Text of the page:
Accommodation Efforts by Employees Results in Discipline

When a training session was being conducted on the second floor of a local hardware store, a few employees realized that their wheelchair-bound colleague would be unable to attend. The colleague requested that they strap him in his wheelchair onto a forklift, in order to hoist him onto the second floor. They gladly obliged. At the end of the training session they lowered him to the ground floor. While no one was hurt, several safety procedures were not followed.

At first glance, this incident simply appears to be a workplace accommodation effort, in fulfillment of the duty imposed by the Human Rights Code. Normally, one is not penalized for trying to comply, but in this case, all of the employees involved were disciplined for their involvement.

The case centers on one of the disciplined employees, an Assistant Store Manager with over ten years of service. He was terminated for cause on the basis that he failed to prevent the incident from taking place. He brought a wrongful dismissal suit to the Ontario Superior Court of Justice.

The court found that the employer did not have just cause to dismiss the employee. Firstly, the court reasoned that the Supreme Court of Canada’s landmark decision in McKinley v. BC Tel, set out the proper interpretation for just cause terminations, pursuant to the Employment Standards Act, 2000. The decision states that the analysis must be contextual and proportional, and must strike an effective balance between the severity of an employee’s misconduct and the sanction imposed.

Second, looking at a more recent decision, in Tong v. Home Depot of Canada, the court found the standard to have been further clarified, requiring that the misconduct be serious. The misconduct must amount to a repudiation of the contract.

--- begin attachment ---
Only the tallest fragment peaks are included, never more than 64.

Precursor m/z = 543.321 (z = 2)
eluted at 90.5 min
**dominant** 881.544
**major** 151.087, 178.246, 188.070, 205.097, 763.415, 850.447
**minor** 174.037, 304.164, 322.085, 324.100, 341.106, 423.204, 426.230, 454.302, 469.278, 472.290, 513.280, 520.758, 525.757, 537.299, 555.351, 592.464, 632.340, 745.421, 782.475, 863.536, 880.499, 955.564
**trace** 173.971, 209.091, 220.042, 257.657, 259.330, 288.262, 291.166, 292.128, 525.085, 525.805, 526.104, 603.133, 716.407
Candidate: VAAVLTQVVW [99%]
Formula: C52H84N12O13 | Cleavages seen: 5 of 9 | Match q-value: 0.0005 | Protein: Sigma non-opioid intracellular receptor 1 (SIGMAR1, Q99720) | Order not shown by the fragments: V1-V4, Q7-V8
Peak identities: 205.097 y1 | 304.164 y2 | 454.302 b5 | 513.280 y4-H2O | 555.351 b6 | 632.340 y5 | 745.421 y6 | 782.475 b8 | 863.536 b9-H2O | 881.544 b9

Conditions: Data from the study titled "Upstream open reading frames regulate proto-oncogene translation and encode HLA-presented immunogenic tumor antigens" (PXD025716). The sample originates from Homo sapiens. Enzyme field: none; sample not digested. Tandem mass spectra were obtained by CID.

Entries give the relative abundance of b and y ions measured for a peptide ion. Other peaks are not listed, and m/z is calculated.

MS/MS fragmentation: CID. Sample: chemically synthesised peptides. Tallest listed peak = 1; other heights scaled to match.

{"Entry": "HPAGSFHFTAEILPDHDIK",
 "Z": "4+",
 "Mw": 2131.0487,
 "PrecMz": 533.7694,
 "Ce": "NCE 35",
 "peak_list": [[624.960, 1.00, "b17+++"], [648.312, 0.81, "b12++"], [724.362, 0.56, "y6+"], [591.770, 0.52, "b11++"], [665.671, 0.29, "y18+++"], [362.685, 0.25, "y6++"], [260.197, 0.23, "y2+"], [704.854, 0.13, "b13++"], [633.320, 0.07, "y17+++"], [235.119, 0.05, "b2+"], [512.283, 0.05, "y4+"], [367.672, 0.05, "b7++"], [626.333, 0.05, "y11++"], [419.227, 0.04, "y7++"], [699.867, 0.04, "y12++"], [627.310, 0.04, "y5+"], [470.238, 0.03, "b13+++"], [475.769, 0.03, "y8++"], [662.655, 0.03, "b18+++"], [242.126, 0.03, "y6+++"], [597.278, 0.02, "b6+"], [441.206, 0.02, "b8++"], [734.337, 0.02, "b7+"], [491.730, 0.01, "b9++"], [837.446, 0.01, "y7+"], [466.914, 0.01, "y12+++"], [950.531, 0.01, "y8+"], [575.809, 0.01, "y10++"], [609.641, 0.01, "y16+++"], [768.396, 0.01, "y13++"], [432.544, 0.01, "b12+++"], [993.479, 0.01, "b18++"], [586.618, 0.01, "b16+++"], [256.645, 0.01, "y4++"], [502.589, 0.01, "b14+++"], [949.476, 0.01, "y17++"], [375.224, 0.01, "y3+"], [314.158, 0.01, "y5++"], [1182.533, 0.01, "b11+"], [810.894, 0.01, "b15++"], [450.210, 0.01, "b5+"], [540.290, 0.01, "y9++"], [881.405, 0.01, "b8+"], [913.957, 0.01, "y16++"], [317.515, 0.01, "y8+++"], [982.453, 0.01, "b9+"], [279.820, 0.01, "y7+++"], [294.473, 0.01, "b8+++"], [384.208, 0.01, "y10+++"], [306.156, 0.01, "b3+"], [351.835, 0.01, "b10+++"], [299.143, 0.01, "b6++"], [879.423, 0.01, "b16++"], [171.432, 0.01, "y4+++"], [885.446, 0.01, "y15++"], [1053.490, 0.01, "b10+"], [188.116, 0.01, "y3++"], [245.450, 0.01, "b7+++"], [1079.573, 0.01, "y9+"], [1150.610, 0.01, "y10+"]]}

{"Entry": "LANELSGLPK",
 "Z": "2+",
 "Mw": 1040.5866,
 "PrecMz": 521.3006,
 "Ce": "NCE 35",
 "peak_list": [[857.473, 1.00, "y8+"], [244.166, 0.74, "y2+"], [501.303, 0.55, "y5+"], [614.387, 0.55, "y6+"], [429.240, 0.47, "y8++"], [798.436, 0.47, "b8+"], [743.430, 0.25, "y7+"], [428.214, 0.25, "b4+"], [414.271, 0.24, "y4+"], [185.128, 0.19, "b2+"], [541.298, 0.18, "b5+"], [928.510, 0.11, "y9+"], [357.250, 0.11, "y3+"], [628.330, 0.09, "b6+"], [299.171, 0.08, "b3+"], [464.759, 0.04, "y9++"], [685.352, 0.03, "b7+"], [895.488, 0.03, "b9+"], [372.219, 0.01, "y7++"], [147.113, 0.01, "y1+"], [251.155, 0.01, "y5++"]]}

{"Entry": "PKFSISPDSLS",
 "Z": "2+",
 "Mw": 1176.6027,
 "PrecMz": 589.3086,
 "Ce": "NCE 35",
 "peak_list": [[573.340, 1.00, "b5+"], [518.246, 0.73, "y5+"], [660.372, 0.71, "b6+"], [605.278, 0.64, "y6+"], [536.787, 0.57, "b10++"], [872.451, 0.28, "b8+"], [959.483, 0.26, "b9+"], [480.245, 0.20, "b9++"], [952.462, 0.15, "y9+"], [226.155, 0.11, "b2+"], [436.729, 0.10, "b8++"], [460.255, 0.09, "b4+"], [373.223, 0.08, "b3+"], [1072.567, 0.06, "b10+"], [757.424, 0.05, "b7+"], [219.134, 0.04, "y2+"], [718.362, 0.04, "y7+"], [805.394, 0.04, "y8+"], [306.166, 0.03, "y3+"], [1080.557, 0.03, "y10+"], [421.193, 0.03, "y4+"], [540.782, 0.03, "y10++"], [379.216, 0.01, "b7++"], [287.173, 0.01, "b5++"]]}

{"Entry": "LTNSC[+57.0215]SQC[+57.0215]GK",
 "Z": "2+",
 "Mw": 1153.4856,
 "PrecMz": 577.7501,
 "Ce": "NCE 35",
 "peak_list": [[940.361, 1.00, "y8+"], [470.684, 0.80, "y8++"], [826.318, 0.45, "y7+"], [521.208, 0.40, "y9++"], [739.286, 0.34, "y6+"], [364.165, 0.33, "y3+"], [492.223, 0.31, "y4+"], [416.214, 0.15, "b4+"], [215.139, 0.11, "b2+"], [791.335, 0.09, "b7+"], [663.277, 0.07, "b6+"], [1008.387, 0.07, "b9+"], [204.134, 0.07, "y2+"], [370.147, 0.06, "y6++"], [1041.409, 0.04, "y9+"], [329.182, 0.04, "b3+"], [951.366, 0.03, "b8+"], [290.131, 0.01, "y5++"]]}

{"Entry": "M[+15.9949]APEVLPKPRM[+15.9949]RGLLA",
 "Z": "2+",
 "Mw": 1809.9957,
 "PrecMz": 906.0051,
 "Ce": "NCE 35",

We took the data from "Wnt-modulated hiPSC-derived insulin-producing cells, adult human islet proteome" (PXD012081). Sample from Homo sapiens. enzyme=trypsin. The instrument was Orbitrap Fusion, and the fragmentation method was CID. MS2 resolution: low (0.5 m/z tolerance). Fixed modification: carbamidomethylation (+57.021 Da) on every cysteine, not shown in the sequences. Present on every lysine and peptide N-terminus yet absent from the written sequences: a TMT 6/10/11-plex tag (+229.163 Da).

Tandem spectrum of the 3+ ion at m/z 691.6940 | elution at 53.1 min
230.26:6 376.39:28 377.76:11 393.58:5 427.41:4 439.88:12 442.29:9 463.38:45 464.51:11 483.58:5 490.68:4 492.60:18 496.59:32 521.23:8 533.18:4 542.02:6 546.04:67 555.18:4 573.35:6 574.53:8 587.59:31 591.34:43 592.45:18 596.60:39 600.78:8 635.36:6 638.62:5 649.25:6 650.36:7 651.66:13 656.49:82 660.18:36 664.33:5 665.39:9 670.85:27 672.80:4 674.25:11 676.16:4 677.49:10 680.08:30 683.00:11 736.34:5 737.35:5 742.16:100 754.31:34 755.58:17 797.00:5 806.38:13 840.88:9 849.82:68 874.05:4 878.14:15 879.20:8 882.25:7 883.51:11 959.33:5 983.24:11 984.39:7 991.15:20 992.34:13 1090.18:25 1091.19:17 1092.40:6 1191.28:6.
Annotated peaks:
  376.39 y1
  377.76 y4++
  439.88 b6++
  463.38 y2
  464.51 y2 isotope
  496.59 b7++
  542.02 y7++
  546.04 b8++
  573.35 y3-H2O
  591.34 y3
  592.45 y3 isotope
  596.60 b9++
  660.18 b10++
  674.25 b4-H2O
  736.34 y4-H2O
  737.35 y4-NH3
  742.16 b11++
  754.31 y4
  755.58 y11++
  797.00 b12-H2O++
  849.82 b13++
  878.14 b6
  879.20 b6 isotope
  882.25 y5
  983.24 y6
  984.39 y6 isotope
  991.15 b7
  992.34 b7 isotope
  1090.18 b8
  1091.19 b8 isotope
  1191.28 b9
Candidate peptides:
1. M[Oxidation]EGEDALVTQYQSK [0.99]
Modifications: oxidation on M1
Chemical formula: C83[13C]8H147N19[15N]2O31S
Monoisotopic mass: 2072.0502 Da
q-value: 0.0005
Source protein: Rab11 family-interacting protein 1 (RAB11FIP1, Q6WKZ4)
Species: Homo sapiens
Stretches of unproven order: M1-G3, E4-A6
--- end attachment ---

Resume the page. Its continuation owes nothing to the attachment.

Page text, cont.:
Finally, the court looked at the equally recent decision of the Court of Appeal in, Dowling v. Ontario, where the court applied a three-part test for the application of this standard. It consists of:

  • determining the nature and the extent of the misconduct;
  • considering the surrounding circumstances; and,
  • deciding whether dismissal is warranted (i.e. whether dismissal is a proportional response).

The court found that on the one hand, the plaintiff was not on duty when the incident occurred, even though he had been informed of it prior to the day. Further, the plaintiff did not expressly permit the act, but neither did he expressly forbid his subordinates from doing the same. Further, an internal investigative report had concluded that all the employees involved ought to be disciplined short of termination because they had good intentions, and they had expressed remorse for their actions. Finally, the plaintiff had no disciplinary record, excellent performance appraisals, and ten years of service.

On the other hand, the Employee Handbook clearly stated that “any deliberate act which might endanger the safety or lives of others” was among one of several causes for immediate dismissal. The notice was reinforced by the workplace Health and Safety National Manual, the Code of Conduct, and the Safe-Tech Training program. The court declared these to be implied terms of the employees’ contracts. In addition, the court held that being in a supervisory role, the plaintiff must be held to a higher standard of care than non-managerial employees.

However, upon considering the whole of the circumstances, the court concluded that, in this case, one act of misconduct was not of sufficient severity to justify dismissal.

This decision is an important one for employers because it reiterates the importance of proportionality where an employer is considering a disciplinary penalty. The decision also demonstrates that workplace safety must always be considered in meeting the duty of accommodation.